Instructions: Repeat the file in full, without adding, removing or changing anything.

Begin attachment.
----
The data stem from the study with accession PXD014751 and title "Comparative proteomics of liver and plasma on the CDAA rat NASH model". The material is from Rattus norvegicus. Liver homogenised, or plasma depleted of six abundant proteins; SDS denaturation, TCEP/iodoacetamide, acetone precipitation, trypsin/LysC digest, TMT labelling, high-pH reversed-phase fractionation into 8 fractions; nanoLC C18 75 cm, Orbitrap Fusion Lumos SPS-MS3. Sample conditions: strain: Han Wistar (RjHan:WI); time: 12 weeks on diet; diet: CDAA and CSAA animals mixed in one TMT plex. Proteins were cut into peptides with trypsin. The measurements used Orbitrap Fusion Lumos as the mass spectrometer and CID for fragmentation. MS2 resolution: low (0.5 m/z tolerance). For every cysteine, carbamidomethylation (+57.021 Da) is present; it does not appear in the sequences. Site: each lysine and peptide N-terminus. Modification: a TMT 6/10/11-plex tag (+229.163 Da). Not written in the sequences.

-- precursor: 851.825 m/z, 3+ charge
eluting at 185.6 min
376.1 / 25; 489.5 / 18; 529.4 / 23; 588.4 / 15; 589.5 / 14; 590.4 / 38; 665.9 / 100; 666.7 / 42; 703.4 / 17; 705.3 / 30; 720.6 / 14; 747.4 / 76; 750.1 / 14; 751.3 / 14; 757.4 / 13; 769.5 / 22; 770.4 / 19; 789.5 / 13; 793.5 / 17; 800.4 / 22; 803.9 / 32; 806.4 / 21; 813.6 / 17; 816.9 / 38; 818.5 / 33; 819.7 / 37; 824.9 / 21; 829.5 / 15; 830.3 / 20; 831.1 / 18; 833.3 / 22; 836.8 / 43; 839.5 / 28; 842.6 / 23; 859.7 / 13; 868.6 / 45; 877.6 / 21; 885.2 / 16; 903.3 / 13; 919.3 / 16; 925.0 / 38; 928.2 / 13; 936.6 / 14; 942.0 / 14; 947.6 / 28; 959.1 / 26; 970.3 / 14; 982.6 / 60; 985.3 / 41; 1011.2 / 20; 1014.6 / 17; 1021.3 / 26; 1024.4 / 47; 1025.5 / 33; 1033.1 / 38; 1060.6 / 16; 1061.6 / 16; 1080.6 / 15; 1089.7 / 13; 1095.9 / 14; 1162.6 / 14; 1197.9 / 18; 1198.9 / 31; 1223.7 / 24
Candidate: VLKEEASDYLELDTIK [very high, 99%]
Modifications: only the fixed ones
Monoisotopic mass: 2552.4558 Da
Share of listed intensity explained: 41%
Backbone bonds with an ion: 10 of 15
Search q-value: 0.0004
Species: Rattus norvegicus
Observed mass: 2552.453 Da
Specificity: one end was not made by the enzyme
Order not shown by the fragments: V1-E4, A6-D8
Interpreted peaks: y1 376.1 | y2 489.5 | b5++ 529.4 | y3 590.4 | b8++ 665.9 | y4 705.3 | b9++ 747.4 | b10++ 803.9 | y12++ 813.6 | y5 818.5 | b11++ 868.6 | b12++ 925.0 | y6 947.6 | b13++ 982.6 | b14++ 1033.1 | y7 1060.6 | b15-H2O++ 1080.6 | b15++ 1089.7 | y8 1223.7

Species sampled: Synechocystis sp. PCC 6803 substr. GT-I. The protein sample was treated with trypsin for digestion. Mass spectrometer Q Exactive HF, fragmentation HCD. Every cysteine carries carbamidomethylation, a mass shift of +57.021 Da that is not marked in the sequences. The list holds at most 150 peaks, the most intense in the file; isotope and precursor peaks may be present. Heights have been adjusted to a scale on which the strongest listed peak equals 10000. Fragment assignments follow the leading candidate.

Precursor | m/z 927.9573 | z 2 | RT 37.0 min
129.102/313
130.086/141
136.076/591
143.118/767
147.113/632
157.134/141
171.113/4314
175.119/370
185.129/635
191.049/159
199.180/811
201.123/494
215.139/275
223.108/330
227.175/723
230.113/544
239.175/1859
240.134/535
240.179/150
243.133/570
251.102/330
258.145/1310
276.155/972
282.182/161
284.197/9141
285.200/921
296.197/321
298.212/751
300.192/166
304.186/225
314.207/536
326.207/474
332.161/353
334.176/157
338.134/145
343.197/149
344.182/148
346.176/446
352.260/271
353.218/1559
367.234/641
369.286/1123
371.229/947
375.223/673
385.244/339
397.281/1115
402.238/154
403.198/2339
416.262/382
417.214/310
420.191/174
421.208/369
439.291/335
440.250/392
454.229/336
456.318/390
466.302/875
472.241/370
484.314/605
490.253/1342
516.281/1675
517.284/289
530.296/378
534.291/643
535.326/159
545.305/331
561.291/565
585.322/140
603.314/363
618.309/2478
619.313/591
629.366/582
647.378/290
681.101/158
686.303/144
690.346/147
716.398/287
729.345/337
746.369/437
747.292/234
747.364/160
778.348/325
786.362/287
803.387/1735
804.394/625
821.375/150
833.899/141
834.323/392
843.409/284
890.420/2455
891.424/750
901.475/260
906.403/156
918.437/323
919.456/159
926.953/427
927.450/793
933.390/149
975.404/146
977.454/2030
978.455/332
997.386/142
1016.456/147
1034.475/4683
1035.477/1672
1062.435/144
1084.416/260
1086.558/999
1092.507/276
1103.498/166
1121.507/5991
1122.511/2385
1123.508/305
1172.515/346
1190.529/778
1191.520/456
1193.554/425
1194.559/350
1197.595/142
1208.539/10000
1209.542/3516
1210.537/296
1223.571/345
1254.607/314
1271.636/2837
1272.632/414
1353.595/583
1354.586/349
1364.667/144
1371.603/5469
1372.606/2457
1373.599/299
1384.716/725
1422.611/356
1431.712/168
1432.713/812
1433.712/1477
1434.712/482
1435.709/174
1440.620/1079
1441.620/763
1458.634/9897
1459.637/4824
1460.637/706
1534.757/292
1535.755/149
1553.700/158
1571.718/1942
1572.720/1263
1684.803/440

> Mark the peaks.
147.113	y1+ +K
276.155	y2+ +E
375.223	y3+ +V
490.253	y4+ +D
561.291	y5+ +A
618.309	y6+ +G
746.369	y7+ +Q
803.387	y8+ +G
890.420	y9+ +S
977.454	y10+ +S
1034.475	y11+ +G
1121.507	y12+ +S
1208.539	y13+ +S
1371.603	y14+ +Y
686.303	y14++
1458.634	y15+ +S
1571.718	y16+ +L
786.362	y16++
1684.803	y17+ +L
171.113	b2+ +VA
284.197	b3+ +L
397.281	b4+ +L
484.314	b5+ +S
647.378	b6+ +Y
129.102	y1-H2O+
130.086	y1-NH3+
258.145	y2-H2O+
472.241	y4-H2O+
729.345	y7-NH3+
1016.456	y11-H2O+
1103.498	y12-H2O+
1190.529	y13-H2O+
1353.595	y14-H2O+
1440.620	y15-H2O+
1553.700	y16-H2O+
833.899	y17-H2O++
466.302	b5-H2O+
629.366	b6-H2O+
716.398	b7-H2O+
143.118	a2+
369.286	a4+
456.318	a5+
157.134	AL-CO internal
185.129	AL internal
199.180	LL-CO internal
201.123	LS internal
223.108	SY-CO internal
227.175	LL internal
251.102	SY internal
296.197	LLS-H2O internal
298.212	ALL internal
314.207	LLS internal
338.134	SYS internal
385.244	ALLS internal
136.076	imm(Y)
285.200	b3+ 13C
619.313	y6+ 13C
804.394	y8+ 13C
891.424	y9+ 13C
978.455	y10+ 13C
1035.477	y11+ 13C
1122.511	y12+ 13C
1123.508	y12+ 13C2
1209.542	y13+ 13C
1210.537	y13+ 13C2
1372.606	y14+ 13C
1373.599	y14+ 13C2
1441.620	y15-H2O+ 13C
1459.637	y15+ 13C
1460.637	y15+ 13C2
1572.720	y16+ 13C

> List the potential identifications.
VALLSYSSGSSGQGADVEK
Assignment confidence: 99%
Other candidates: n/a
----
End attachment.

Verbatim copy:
The data stem from the study with accession PXD014751 and title "Comparative proteomics of liver and plasma on the CDAA rat NASH model". The material is from Rattus norvegicus. Liver homogenised, or plasma depleted of six abundant proteins; SDS denaturation, TCEP/iodoacetamide, acetone precipitation, trypsin/LysC digest, TMT labelling, high-pH reversed-phase fractionation into 8 fractions; nanoLC C18 75 cm, Orbitrap Fusion Lumos SPS-MS3. Sample conditions: strain: Han Wistar (RjHan:WI); time: 12 weeks on diet; diet: CDAA and CSAA animals mixed in one TMT plex. Proteins were cut into peptides with trypsin. The measurements used Orbitrap Fusion Lumos as the mass spectrometer and CID for fragmentation. MS2 resolution: low (0.5 m/z tolerance). For every cysteine, carbamidomethylation (+57.021 Da) is present; it does not appear in the sequences. Site: each lysine and peptide N-terminus. Modification: a TMT 6/10/11-plex tag (+229.163 Da). Not written in the sequences.

-- precursor: 851.825 m/z, 3+ charge
eluting at 185.6 min
376.1 / 25; 489.5 / 18; 529.4 / 23; 588.4 / 15; 589.5 / 14; 590.4 / 38; 665.9 / 100; 666.7 / 42; 703.4 / 17; 705.3 / 30; 720.6 / 14; 747.4 / 76; 750.1 / 14; 751.3 / 14; 757.4 / 13; 769.5 / 22; 770.4 / 19; 789.5 / 13; 793.5 / 17; 800.4 / 22; 803.9 / 32; 806.4 / 21; 813.6 / 17; 816.9 / 38; 818.5 / 33; 819.7 / 37; 824.9 / 21; 829.5 / 15; 830.3 / 20; 831.1 / 18; 833.3 / 22; 836.8 / 43; 839.5 / 28; 842.6 / 23; 859.7 / 13; 868.6 / 45; 877.6 / 21; 885.2 / 16; 903.3 / 13; 919.3 / 16; 925.0 / 38; 928.2 / 13; 936.6 / 14; 942.0 / 14; 947.6 / 28; 959.1 / 26; 970.3 / 14; 982.6 / 60; 985.3 / 41; 1011.2 / 20; 1014.6 / 17; 1021.3 / 26; 1024.4 / 47; 1025.5 / 33; 1033.1 / 38; 1060.6 / 16; 1061.6 / 16; 1080.6 / 15; 1089.7 / 13; 1095.9 / 14; 1162.6 / 14; 1197.9 / 18; 1198.9 / 31; 1223.7 / 24
Candidate: VLKEEASDYLELDTIK [very high, 99%]
Modifications: only the fixed ones
Monoisotopic mass: 2552.4558 Da
Share of listed intensity explained: 41%
Backbone bonds with an ion: 10 of 15
Search q-value: 0.0004
Species: Rattus norvegicus
Observed mass: 2552.453 Da
Specificity: one end was not made by the enzyme
Order not shown by the fragments: V1-E4, A6-D8
Interpreted peaks: y1 376.1 | y2 489.5 | b5++ 529.4 | y3 590.4 | b8++ 665.9 | y4 705.3 | b9++ 747.4 | b10++ 803.9 | y12++ 813.6 | y5 818.5 | b11++ 868.6 | b12++ 925.0 | y6 947.6 | b13++ 982.6 | b14++ 1033.1 | y7 1060.6 | b15-H2O++ 1080.6 | b15++ 1089.7 | y8 1223.7

Species sampled: Synechocystis sp. PCC 6803 substr. GT-I. The protein sample was treated with trypsin for digestion. Mass spectrometer Q Exactive HF, fragmentation HCD. Every cysteine carries carbamidomethylation, a mass shift of +57.021 Da that is not marked in the sequences. The list holds at most 150 peaks, the most intense in the file; isotope and precursor peaks may be present. Heights have been adjusted to a scale on which the strongest listed peak equals 10000. Fragment assignments follow the leading candidate.

Precursor | m/z 927.9573 | z 2 | RT 37.0 min
129.102/313
130.086/141
136.076/591
143.118/767
147.113/632
157.134/141
171.113/4314
175.119/370
185.129/635
191.049/159
199.180/811
201.123/494
215.139/275
223.108/330
227.175/723
230.113/544
239.175/1859
240.134/535
240.179/150
243.133/570
251.102/330
258.145/1310
276.155/972
282.182/161
284.197/9141
285.200/921
296.197/321
298.212/751
300.192/166
304.186/225
314.207/536
326.207/474
332.161/353
334.176/157
338.134/145
343.197/149
344.182/148
346.176/446
352.260/271
353.218/1559
367.234/641
369.286/1123
371.229/947
375.223/673
385.244/339
397.281/1115
402.238/154
403.198/2339
416.262/382
417.214/310
420.191/174
421.208/369
439.291/335
440.250/392
454.229/336
456.318/390
466.302/875
472.241/370
484.314/605
490.253/1342
516.281/1675
517.284/289
530.296/378
534.291/643
535.326/159
545.305/331
561.291/565
585.322/140
603.314/363
618.309/2478
619.313/591
629.366/582
647.378/290
681.101/158
686.303/144
690.346/147
716.398/287
729.345/337
746.369/437
747.292/234
747.364/160
778.348/325
786.362/287
803.387/1735
804.394/625
821.375/150
833.899/141
834.323/392
843.409/284
890.420/2455
891.424/750
901.475/260
906.403/156
918.437/323
919.456/159
926.953/427
927.450/793
933.390/149
975.404/146
977.454/2030
978.455/332
997.386/142
1016.456/147
1034.475/4683
1035.477/1672
1062.435/144
1084.416/260
1086.558/999
1092.507/276
1103.498/166
1121.507/5991
1122.511/2385
1123.508/305
1172.515/346
1190.529/778
1191.520/456
1193.554/425
1194.559/350
1197.595/142
1208.539/10000
1209.542/3516
1210.537/296
1223.571/345
1254.607/314
1271.636/2837
1272.632/414
1353.595/583
1354.586/349
1364.667/144
1371.603/5469
1372.606/2457
1373.599/299
1384.716/725
1422.611/356
1431.712/168
1432.713/812
1433.712/1477
1434.712/482
1435.709/174
1440.620/1079
1441.620/763
1458.634/9897
1459.637/4824
1460.637/706
1534.757/292
1535.755/149
1553.700/158
1571.718/1942
1572.720/1263
1684.803/440

> Mark the peaks.
147.113	y1+ +K
276.155	y2+ +E
375.223	y3+ +V
490.253	y4+ +D
561.291	y5+ +A
618.309	y6+ +G
746.369	y7+ +Q
803.387	y8+ +G
890.420	y9+ +S
977.454	y10+ +S
1034.475	y11+ +G
1121.507	y12+ +S
1208.539	y13+ +S
1371.603	y14+ +Y
686.303	y14++
1458.634	y15+ +S
1571.718	y16+ +L
786.362	y16++
1684.803	y17+ +L
171.113	b2+ +VA
284.197	b3+ +L
397.281	b4+ +L
484.314	b5+ +S
647.378	b6+ +Y
129.102	y1-H2O+
130.086	y1-NH3+
258.145	y2-H2O+
472.241	y4-H2O+
729.345	y7-NH3+
1016.456	y11-H2O+
1103.498	y12-H2O+
1190.529	y13-H2O+
1353.595	y14-H2O+
1440.620	y15-H2O+
1553.700	y16-H2O+
833.899	y17-H2O++
466.302	b5-H2O+
629.366	b6-H2O+
716.398	b7-H2O+
143.118	a2+
369.286	a4+
456.318	a5+
157.134	AL-CO internal
185.129	AL internal
199.180	LL-CO internal
201.123	LS internal
223.108	SY-CO internal
227.175	LL internal
251.102	SY internal
296.197	LLS-H2O internal
298.212	ALL internal
314.207	LLS internal
338.134	SYS internal
385.244	ALLS internal
136.076	imm(Y)
285.200	b3+ 13C
619.313	y6+ 13C
804.394	y8+ 13C
891.424	y9+ 13C
978.455	y10+ 13C
1035.477	y11+ 13C
1122.511	y12+ 13C
1123.508	y12+ 13C2
1209.542	y13+ 13C
1210.537	y13+ 13C2
1372.606	y14+ 13C
1373.599	y14+ 13C2
1441.620	y15-H2O+ 13C
1459.637	y15+ 13C
1460.637	y15+ 13C2
1572.720	y16+ 13C

> List the potential identifications.
VALLSYSSGSSGQGADVEK
Assignment confidence: 99%
Other candidates: n/a